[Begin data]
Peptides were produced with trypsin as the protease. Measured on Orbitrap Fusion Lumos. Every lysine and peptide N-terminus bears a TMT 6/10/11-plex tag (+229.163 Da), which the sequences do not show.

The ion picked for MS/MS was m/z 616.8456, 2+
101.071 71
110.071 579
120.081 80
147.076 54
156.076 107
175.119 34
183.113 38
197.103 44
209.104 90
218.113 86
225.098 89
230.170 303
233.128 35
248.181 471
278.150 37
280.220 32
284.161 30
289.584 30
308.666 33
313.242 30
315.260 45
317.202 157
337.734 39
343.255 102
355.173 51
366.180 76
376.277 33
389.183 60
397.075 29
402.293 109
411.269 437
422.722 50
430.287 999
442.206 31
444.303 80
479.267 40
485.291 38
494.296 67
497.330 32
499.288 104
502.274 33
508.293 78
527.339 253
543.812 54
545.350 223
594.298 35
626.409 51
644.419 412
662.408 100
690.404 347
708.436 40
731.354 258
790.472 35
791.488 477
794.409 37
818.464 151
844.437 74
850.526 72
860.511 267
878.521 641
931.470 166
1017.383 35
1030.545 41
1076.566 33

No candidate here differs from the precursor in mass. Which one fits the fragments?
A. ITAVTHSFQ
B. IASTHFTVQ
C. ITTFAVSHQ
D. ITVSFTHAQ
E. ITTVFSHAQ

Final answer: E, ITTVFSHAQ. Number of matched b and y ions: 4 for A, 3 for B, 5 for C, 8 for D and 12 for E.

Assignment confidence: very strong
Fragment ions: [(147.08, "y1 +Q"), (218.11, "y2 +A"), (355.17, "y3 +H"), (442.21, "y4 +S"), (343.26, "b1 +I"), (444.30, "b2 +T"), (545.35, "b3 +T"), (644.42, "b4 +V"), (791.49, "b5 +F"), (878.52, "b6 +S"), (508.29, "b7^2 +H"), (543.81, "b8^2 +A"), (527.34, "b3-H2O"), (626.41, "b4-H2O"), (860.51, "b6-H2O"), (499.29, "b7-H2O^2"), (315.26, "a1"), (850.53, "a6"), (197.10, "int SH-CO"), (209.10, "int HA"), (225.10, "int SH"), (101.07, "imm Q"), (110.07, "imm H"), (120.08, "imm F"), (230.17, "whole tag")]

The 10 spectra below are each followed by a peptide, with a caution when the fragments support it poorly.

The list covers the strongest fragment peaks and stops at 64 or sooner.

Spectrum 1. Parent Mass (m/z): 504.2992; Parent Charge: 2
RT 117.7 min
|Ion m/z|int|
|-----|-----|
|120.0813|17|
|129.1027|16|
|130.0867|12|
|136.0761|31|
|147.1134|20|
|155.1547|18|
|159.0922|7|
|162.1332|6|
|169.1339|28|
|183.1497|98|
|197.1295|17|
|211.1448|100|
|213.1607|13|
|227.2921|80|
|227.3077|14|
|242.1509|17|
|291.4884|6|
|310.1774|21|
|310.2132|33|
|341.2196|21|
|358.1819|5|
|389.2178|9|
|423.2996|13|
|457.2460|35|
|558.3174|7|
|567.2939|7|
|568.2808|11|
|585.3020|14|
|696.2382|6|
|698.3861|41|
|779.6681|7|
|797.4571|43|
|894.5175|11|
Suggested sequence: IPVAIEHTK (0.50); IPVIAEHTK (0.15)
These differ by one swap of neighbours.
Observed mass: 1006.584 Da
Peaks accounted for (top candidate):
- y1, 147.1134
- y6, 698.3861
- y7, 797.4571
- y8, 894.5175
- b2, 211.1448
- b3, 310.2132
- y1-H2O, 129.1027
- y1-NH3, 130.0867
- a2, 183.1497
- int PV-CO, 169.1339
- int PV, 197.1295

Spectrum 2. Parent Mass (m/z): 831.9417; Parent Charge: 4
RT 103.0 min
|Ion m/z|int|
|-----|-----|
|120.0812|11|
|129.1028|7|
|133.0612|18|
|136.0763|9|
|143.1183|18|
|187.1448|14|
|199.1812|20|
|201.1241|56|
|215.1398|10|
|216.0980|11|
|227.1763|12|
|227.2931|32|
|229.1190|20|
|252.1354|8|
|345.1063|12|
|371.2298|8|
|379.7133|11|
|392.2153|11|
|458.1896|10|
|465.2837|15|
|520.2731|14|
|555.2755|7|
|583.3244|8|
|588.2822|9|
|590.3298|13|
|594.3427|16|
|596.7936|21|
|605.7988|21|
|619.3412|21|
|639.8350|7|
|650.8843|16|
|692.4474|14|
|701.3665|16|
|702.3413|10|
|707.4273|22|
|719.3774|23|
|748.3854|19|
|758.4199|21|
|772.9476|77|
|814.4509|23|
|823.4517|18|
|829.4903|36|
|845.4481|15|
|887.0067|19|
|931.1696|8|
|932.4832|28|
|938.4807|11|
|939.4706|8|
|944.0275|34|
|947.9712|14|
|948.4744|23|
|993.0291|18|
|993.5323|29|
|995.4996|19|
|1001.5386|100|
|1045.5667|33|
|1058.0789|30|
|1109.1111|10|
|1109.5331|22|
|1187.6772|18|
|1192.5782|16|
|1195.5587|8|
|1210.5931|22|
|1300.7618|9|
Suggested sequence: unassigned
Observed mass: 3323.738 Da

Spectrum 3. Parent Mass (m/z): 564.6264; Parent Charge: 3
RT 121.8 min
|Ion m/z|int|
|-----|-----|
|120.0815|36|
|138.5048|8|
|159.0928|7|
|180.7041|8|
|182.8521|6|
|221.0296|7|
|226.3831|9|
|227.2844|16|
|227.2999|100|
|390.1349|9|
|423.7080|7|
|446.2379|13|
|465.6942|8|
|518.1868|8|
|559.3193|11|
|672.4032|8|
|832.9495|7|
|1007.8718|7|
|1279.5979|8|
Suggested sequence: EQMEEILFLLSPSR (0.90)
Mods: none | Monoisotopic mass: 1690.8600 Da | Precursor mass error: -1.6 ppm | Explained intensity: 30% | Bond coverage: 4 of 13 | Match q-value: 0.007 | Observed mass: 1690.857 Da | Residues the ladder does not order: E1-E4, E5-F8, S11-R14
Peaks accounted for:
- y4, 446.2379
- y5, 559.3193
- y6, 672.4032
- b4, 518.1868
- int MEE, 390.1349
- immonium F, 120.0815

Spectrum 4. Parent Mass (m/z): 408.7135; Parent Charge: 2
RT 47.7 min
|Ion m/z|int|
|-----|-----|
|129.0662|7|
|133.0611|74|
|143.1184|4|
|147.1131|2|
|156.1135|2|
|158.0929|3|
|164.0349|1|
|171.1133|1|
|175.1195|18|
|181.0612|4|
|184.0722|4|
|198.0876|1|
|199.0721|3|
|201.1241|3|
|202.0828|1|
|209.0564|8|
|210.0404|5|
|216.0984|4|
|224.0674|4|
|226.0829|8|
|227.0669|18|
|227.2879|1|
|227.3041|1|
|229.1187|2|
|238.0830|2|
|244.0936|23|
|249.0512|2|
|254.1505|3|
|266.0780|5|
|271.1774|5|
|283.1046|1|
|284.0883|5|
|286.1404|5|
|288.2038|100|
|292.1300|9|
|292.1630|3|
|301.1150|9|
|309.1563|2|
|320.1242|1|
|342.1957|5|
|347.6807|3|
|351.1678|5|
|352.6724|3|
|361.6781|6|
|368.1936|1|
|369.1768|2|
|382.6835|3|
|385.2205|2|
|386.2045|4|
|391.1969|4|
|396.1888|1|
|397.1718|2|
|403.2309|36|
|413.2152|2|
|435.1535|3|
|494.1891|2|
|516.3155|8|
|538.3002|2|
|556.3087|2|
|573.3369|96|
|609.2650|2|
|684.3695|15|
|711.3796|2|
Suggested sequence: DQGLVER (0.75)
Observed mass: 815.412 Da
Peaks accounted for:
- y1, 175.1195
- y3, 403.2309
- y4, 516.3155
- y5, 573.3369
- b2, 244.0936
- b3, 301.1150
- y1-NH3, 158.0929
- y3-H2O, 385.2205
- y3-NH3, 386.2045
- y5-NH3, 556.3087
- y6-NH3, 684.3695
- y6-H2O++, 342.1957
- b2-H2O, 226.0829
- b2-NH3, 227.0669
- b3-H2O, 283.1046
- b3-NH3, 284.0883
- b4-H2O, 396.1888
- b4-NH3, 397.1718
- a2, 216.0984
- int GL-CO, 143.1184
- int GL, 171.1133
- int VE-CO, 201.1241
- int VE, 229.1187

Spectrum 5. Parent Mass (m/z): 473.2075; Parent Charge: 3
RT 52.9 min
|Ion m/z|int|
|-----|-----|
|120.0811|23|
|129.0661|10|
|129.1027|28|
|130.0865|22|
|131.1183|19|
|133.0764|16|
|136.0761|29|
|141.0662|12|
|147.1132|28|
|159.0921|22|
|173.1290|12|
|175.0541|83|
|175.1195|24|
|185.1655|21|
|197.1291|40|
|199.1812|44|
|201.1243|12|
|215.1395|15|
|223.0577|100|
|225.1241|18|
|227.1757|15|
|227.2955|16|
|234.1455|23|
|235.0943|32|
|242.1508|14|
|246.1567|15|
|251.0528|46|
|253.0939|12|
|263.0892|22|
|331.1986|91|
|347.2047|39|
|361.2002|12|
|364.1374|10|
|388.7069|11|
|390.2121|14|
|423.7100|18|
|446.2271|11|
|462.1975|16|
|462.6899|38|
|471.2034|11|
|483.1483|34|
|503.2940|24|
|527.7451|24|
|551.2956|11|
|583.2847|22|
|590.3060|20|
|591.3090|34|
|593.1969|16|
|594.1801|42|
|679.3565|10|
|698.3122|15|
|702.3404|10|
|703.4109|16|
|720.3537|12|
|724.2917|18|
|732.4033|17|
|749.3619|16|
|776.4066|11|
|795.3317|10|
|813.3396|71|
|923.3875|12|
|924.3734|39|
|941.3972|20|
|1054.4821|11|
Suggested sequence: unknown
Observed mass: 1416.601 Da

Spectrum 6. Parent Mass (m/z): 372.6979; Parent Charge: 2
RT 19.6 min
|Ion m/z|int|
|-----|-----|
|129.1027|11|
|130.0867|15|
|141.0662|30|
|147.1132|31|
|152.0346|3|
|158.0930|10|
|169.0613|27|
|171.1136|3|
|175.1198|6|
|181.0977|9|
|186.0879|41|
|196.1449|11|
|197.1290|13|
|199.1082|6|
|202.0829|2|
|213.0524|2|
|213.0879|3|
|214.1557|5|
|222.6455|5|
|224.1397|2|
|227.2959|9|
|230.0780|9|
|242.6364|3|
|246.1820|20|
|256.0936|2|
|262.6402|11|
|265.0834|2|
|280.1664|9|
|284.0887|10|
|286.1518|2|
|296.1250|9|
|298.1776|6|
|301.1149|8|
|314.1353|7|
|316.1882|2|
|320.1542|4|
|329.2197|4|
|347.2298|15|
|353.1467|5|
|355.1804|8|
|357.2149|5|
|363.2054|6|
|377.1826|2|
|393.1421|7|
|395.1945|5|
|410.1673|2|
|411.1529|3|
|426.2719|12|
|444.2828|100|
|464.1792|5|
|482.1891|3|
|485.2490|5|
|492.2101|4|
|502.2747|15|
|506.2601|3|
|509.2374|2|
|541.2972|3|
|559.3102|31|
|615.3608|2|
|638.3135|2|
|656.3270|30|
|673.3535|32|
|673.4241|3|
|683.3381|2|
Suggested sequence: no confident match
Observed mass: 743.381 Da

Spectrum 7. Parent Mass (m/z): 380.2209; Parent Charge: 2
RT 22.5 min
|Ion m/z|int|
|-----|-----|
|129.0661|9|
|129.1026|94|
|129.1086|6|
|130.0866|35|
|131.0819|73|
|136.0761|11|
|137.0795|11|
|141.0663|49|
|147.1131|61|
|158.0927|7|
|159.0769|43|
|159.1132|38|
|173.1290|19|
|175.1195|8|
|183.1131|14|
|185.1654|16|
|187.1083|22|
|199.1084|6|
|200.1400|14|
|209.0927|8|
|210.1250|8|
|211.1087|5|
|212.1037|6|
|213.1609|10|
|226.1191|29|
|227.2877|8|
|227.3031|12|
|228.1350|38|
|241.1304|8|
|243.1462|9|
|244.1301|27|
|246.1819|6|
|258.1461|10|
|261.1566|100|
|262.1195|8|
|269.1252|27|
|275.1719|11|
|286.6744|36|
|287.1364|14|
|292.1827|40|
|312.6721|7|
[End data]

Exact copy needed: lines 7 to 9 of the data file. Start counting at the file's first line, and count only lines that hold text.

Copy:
156.076 107
175.119 34
183.113 38